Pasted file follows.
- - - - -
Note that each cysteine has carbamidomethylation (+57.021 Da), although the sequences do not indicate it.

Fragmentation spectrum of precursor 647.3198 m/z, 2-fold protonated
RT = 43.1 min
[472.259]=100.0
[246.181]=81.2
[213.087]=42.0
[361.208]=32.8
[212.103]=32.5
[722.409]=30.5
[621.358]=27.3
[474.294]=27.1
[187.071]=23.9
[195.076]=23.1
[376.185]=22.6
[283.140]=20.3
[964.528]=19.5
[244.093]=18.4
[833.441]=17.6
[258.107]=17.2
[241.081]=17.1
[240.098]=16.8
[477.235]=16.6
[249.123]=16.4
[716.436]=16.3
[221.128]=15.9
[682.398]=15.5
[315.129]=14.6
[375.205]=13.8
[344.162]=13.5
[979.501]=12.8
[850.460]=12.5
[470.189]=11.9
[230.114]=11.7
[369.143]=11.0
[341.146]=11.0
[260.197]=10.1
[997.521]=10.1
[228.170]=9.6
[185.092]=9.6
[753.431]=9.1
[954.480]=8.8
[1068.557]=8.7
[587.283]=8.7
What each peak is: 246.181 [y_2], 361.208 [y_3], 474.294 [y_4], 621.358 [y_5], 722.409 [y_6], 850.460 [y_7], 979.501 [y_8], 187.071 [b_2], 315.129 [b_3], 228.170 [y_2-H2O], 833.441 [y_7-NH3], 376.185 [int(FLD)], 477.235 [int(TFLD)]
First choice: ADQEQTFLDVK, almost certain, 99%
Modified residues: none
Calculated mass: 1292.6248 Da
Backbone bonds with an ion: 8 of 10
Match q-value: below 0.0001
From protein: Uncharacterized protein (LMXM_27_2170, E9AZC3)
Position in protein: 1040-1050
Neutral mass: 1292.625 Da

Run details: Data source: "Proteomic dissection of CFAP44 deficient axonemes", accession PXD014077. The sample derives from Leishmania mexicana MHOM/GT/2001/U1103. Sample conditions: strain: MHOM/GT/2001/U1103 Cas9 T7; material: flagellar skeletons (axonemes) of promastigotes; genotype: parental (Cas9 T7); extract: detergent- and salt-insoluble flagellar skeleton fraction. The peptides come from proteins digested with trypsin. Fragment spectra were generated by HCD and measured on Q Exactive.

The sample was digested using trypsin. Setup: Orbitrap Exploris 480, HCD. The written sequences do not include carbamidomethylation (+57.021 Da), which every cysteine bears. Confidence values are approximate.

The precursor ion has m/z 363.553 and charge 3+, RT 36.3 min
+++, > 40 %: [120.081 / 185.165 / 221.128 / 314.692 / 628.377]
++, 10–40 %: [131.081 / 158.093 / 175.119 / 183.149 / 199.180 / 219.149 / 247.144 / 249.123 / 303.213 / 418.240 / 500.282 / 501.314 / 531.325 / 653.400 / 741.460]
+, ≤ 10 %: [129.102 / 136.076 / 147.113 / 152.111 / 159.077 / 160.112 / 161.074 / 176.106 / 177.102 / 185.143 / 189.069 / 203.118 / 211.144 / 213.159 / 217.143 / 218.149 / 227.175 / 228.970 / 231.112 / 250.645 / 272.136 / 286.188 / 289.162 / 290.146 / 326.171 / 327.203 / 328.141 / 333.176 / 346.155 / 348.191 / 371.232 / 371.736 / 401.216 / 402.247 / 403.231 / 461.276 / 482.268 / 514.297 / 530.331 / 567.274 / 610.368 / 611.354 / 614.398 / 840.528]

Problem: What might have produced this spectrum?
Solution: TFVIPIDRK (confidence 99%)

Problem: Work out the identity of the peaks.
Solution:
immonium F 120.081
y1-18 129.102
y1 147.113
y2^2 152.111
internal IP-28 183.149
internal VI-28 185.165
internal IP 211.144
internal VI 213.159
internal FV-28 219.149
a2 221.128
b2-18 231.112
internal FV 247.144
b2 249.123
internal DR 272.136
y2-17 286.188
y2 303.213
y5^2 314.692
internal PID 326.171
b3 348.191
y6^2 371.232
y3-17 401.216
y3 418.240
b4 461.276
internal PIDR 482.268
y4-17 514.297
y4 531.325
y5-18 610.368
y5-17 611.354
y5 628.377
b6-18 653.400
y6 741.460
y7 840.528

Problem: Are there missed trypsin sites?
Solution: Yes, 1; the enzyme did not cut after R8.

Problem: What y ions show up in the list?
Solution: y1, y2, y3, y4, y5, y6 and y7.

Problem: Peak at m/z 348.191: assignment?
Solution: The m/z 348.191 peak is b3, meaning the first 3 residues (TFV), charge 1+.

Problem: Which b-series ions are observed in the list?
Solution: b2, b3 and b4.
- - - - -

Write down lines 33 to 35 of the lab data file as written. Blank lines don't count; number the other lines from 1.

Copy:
[230.114]=11.7
[369.143]=11.0
[341.146]=11.0